A timeline that describes the evolution of the survivorship care plan.
The need to provide patients a survivorship care plan (SCP) was first recommended by the Institute of Medicine and National Research Council in 2005. Subsequent discussions about long-term and late effects of cancer treatment led the American College of Surgeons Commission on Cancer to require accredited institutions to provide SCPs to patients on completing treatment.
Patient completing primary treatment should be provided with a comprehensive care summary and follow-up plan that is clearly and effectively explained. This “Survivorship Care Plan” should be written by the principal provider(s) who coordinated oncology treatment. This service should be reimbursed by third-party payors of health care. —From Cancer Patient to Cancer Survivor: Lost In Transition
Thought leaders meet in Washington, D.C., to discuss recommendations in the IOM/NRC report, including developing SCP templates, dealing with reimbursement issues and identifying sites for pilot programs. Their workshop summary, “Implementing Cancer Survivorship Care Planning,” is released in December.
The National Institutes of Health asks the IOM to investigate psychosocial services for cancer patients and their families. In October, “Cancer Care for the Whole Patient” is released, asserting that every patient should expect and receive appropriate psychosocial health services.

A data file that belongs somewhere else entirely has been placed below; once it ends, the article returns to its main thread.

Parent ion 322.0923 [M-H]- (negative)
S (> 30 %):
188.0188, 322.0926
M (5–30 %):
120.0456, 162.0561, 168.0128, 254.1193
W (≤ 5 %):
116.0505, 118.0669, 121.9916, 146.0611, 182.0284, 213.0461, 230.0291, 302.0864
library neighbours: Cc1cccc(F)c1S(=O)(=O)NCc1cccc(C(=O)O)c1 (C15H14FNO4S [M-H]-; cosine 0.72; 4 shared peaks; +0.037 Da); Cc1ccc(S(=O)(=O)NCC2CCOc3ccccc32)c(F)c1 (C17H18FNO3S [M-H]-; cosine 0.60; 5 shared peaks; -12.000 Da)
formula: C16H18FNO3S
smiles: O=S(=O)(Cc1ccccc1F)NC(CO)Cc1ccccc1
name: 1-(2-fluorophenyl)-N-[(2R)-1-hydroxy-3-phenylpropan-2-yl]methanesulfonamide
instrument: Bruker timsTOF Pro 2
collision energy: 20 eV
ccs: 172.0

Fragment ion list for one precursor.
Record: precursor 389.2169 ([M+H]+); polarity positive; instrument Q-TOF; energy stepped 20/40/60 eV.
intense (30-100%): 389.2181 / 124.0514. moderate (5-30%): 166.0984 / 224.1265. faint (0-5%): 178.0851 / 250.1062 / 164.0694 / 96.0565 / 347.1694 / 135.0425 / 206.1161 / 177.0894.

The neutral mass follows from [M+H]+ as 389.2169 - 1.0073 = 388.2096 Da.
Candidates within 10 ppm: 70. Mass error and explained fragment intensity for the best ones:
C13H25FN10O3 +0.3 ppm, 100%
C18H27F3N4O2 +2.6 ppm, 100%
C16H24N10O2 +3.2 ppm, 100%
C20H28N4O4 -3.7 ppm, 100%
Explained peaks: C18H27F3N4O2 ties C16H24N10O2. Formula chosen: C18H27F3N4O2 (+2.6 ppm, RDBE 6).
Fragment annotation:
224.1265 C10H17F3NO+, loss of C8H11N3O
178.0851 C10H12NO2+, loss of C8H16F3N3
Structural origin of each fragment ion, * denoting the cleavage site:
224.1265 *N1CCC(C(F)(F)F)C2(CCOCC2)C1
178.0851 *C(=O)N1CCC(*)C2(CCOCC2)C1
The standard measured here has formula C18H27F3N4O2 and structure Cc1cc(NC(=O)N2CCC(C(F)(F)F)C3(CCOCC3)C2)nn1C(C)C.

Data are released estimating, for the first time, the prevalence of long-term survivors of childhood cancer, many of whom already use or may need complex long-term care. The study’s authors urge health officials to conduct long-term survivorship research in this survivor population.
Researchers, clinicians, cancer survivors, advocates, policy makers and public health experts attend the Fifth Biennial Cancer Survivorship Research Conference in Washington, D.C., to discuss, among other things, new models of survivorship care that include creating and implementing SCPs.
The American Society of Clinical Oncology acknowledges the rising priority of survivorship by creating a committee charged with providing leadership and oversight of the organization’s cancer survivorship activities.
A survivorship care plan is given to the patient on completion of treatment. The written or electronic survivorship care plan contains a record of care received, important disease characteristics, and a follow-up care plan incorporating available and recognized evidence-based standards of care, when available. —Cancer Program Standards for 2012: Ensuring Patient-Centered Care